And you thought that lady from your car's navigation system was stern. Human-machine interface Researchers from Kajimoto Laboratory came up with this GPS navigation helmet that doesn't give directions in words, it "shows" the wearer which way to go by tugging on the appropriate ear, just like mom used to do. "Being pulled on the ear for navigation is a common situation when we were children," researchers write, "and hence, the sensation should be quite intuitive."
A pair of clips, one positioned on each ear, provide the tugging sensation. A previous version tugged on the arm, a sensation researchers felt was less intuitive than the whole ear thing.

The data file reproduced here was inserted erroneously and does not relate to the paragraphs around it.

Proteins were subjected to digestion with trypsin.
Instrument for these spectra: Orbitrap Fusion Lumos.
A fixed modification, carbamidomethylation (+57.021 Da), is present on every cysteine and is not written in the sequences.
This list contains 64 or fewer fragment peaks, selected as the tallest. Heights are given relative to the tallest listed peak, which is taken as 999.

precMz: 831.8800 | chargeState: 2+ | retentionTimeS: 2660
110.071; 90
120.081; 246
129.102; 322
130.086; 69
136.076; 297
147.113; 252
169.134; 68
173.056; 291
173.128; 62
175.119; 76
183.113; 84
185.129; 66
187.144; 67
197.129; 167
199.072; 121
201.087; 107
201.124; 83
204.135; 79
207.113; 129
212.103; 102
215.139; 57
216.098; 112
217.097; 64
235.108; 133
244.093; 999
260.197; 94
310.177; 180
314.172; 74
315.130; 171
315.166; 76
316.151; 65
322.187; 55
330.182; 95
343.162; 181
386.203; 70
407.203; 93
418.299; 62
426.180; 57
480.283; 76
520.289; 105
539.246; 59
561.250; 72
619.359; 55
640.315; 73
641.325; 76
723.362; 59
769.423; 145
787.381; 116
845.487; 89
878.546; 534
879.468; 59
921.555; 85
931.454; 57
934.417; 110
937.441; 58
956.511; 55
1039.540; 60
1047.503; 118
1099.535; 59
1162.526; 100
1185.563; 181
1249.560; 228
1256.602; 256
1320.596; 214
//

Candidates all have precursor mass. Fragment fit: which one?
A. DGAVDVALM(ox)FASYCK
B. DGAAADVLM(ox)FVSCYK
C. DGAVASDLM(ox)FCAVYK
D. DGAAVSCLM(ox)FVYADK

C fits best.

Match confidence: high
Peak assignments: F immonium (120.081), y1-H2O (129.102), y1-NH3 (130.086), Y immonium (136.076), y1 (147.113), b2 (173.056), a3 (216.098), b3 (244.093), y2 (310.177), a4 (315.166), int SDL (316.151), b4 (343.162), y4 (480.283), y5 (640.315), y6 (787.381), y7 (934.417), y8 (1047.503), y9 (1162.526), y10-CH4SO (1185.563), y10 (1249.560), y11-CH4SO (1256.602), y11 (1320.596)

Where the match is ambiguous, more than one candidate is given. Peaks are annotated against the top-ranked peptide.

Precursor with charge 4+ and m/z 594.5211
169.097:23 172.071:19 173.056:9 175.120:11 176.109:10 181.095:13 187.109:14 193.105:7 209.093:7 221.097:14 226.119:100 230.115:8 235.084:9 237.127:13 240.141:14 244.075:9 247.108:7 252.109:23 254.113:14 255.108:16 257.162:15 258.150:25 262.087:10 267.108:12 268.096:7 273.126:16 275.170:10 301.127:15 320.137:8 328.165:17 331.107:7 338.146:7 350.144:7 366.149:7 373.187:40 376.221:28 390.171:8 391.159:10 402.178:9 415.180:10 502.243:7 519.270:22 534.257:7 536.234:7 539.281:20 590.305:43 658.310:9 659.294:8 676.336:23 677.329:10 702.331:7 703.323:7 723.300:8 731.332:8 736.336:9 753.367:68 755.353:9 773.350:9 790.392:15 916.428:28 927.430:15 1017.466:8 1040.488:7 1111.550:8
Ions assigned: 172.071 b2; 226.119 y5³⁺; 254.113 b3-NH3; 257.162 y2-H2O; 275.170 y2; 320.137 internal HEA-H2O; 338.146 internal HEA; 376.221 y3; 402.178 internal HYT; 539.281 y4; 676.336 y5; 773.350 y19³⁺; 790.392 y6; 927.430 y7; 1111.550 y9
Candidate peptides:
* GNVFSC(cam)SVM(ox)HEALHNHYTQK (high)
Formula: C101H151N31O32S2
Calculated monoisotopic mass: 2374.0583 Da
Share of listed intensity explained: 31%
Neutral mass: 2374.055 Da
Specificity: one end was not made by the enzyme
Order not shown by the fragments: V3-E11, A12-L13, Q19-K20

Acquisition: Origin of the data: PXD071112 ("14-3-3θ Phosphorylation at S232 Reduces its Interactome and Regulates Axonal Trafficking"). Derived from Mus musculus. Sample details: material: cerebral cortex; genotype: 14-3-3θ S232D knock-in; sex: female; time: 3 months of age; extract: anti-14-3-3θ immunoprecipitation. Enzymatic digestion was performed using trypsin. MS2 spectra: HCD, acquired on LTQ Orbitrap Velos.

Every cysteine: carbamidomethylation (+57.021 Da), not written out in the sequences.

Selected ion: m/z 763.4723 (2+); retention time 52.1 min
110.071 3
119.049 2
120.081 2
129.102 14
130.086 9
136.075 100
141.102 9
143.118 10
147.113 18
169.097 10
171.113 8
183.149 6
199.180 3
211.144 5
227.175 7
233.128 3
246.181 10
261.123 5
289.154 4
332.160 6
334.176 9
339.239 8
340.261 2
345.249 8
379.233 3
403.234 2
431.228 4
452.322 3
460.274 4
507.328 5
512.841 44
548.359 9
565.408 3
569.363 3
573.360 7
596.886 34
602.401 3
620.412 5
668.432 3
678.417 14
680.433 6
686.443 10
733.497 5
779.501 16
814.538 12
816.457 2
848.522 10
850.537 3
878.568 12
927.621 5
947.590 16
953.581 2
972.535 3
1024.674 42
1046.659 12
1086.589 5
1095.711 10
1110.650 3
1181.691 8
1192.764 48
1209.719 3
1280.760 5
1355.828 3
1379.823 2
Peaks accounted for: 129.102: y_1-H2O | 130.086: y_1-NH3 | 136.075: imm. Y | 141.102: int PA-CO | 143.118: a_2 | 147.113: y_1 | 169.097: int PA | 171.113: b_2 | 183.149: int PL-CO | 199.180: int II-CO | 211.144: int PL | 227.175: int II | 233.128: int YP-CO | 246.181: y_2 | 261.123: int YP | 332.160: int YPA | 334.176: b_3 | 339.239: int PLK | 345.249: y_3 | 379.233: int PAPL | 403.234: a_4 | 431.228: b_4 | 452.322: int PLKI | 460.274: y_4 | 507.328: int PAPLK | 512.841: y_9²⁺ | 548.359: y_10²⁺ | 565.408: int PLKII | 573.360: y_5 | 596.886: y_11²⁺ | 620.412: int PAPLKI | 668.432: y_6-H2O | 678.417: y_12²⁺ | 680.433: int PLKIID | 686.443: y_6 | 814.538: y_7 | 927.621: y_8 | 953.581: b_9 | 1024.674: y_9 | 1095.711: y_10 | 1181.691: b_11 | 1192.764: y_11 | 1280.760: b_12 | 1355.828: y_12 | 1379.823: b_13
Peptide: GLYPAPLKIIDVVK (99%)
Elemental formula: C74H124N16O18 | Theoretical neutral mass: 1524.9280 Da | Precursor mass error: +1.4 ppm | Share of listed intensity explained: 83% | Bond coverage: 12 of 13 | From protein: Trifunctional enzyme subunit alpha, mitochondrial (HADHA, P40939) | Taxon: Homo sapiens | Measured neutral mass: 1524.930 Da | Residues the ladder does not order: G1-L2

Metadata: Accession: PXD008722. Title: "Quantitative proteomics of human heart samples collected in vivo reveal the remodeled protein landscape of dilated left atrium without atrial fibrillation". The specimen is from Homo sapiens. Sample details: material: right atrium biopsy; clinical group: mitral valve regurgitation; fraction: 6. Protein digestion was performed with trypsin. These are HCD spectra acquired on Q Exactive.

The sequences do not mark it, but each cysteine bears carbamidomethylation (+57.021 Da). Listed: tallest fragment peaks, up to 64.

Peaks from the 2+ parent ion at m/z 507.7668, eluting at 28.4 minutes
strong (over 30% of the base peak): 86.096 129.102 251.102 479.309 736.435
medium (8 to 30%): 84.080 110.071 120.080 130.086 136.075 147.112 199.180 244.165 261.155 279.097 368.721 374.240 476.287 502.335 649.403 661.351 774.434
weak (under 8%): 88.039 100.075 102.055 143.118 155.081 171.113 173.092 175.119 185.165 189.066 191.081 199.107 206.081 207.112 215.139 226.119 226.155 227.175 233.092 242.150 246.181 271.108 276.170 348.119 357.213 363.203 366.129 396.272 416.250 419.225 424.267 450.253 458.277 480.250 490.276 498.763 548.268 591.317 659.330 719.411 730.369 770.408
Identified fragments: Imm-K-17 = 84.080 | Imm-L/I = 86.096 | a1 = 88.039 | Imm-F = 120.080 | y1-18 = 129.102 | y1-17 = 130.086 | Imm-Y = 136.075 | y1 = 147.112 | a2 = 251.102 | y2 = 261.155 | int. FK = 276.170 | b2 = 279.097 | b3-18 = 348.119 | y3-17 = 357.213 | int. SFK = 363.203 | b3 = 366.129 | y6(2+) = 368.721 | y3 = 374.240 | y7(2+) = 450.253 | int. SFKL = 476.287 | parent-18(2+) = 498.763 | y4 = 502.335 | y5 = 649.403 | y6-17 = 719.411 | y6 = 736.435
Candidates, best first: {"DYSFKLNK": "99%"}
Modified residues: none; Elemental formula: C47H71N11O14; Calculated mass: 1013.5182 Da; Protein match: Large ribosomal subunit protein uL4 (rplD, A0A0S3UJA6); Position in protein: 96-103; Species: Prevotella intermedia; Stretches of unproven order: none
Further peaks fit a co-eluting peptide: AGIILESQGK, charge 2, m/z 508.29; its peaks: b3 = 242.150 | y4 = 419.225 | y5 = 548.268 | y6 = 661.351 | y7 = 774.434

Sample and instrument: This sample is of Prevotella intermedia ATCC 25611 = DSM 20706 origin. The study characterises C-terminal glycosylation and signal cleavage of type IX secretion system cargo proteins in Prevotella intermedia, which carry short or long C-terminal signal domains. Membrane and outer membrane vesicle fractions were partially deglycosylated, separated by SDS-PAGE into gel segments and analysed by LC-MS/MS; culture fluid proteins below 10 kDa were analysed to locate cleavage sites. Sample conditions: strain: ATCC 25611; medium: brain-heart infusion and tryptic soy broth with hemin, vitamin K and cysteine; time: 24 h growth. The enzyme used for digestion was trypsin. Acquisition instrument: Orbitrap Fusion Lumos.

Of course, it probably wouldn't be all that great for driving applications, unless it could somehow convey that, say, a right turn is coming up in 800 feet (eight quick taps to the head?). But it might be OK for say, helping a sight- or hearing-impaired person navigate walking directions through a city.
Five amazing, clean technologies that will set us free, in this month's energy-focused issue. Also: how to build a better bomb detector, the robotic toys that are raising your children, a human catapult, the world's smallest arcade, and much more.